For a long while, conservatives have been in the business of lamenting the hammerlock that liberalism has on the American academy. Although William F. Buckley’s God and Man at Yale (1951) was the progenitor of much contemporary criticism, it’s only over the past quarter-century or so that this conservative pastime has spawned a veritable cottage industry. Books, articles, essays, websites, and blogs abound with criticism of the intellectual homogeneity across institutions of higher learning. Organizations have been founded to go beyond merely observing liberal biases and the suppression of countercultural, conservative ideas; their mission is to fight back—intellectually and legally—against the injustices perpetrated against students and faculty alike by the one-party state that is the American university.
Now, Jon A. Shields and Joshua M. Dunn, Sr., have produced an empirical study of the trials, tribulations, and triumphs of conservative professors within this dominantly progressive academy. As political scientists, at Claremont McKenna College and the University of Colorado, Colorado Springs, respectively, Shields and Dunn are interested in what the data show. For example, they report that self-identified Marxists—a seemingly quaint category—still outnumber self-identified Republicans in social science fields. Furthermore, the Left-Right ideological imbalance extends well back into the middle part of the 20th century, or further. Today, sociologists report they would rather hire a Communist than a Republican. Evangelicals and members of the National Rifle Association fare even worse.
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The authors’ purpose is to illuminate the “hidden world” of conservative professors, and to show that, at least in some ways, things are not as bad as critics are inclined to believe. Their approach involves what an anthropologist might call “thick description.” That is, they seek to bring to sight not simply the aggregate and abstract behaviors, successes, and failures of academic conservatives, but the full context in which they operate. Their methodology relies on interviews and surveys of 153 conservative professors (I was one of them) in various social science and humanities disciplines, at 84 institutions. They then intersperse their own findings with other empirical studies of academic culture.
Finding enough subjects wasn’t easy. As the authors note, they had no ability to raise the dead, and living conservatives in the disciplines under examination are scarce. Indeed, in some of the most politicized and fashionable fields—such as gender and cultural studies—none can be found. So the authors sought out subjects who enjoyed some public prominence that suggested they were intellectual conservatives or libertarians. They culled their initial sample from “right-wing journals and academic membership lists with distinct ideational profiles.” The interviewees were particularly active scholars—far more so than the average professor. They were therefore “engaged in a wider community of conversation than their less accomplished peers—one that transcends the particular universities they call home.” And so the authors claim their sample, undoubtedly a subset of a larger whole, is particularly worthy of attention: they “tend to be members of an elite conservative professoriate.” And yet, the authors also report that they decided to protect the identities of their subjects “because so many of them insisted on it.”
Ironically, many of these conservatives came to their conservatism as students within the progressive academy. This often happened through their contacts with their own professors or other students, though the university exposed precious few of them to anything like social or cultural conservatism. Often, their breaks with the progressive intellectual consensus on one issue—anti-Communism, affirmative action, statism—led them to reexamine other long-held views. In the end, conservative academics can’t help having divided loyalties: the institution that throws so many professional obstacles in their way is also the institution that formed them.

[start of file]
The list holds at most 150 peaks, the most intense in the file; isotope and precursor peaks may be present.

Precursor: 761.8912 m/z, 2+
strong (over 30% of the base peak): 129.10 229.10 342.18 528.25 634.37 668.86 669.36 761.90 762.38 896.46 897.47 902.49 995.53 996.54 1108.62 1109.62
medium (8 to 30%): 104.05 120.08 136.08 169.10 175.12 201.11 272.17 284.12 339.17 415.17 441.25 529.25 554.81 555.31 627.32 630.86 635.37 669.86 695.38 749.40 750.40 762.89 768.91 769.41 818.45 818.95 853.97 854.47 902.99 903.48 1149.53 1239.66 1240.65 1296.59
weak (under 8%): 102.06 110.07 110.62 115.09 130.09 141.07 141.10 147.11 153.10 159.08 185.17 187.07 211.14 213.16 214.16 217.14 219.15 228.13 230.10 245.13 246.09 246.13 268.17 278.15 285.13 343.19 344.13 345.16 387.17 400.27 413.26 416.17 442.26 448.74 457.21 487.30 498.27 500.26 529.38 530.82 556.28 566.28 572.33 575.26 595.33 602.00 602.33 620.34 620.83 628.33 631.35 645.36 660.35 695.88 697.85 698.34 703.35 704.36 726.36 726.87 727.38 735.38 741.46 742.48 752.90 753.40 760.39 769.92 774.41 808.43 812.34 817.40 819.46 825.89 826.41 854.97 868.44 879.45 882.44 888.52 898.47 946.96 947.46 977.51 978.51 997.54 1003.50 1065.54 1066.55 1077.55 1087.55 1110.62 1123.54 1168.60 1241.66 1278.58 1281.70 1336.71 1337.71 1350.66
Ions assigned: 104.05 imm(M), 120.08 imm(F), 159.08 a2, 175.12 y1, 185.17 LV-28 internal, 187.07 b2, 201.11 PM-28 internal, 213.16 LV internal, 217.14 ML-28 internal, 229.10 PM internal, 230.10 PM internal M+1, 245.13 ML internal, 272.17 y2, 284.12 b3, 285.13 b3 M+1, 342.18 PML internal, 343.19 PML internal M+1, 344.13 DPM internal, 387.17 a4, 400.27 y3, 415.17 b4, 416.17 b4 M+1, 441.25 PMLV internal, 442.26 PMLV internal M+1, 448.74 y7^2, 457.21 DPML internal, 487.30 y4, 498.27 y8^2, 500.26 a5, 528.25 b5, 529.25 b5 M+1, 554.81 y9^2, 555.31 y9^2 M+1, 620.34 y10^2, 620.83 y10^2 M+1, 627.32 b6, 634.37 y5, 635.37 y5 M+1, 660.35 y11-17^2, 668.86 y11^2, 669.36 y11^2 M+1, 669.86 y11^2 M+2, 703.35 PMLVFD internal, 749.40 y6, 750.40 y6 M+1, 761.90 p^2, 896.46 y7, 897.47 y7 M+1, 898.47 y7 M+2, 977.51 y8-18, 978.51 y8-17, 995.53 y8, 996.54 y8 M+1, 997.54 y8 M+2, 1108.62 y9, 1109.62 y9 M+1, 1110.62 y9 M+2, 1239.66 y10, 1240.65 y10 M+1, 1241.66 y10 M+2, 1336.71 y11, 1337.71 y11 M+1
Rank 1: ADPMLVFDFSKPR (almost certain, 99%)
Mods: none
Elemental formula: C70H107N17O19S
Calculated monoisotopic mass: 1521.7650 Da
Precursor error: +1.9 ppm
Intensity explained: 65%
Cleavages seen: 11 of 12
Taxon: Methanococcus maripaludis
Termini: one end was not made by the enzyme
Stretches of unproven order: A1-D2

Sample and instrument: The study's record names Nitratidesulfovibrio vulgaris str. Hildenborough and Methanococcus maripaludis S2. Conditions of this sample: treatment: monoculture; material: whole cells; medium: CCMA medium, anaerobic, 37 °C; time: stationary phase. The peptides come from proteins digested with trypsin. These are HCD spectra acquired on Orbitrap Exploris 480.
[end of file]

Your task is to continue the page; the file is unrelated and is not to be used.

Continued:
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Furthermore, many conservatives feel more at home in the academy than in the more populist Republican Party, though the authors claim the views of conservative professors closely track those of rank-and-file Republicans. The authors didn’t find many academic Tea Partiers, but they did find subjects who showed sympathy for candidate Obama in 2008—largely because he projected the cool, deliberate sense of an intellectual, something to which the professors could immediately relate. For these conservatives, political candidates who are perceived to go with their “gut” and not do their “homework” aren’t worthy of support. In the academy—even on the Right—expertise and intellect are often elevated above all.
This finding might point to the fact that there are even fewer conservatives in the academy—especially political conservatives, who have good reason to doubt the value of expertise—than the authors suggest. Or perhaps their sample is skewed, or perhaps the rejection of anti-establishment conservatism by conservative academics simply reflects their relative comfort and security within a fundamentally aristocratic, establishment institution.
As the authors note, because academic liberals don’t meet many conservatives, they tend to associate conservatism only with its populist expressions. Like their conservative colleagues, they don’t have a favorable impression of populism, but unlike those colleagues, they assume it’s all conservatism has to offer. For anyone who’s spent some time at a contemporary college, it’s not hard to discern that the campus Left has no reality check. As John Stuart Mill said, “He who knows only his own side of the case knows little of that.” The absence of conservatives within the progressive academy is therefore not just a problem for conservatives; it’s a problem for honest liberals.
The liberal sense that conservatives are populist know-nothings—along with various other comfortable, unchallenged progressive assumptions—means that conservatives have to run a gauntlet, from hiring through promotion and tenure, to publication opportunities for conservative research. And even after they’re fully ensconced in their positions, it would seem they simply can’t get away with things—or build things—in quite the same way liberals can. Conservatives labor under what liberals might call systemic discrimination and glass ceilings.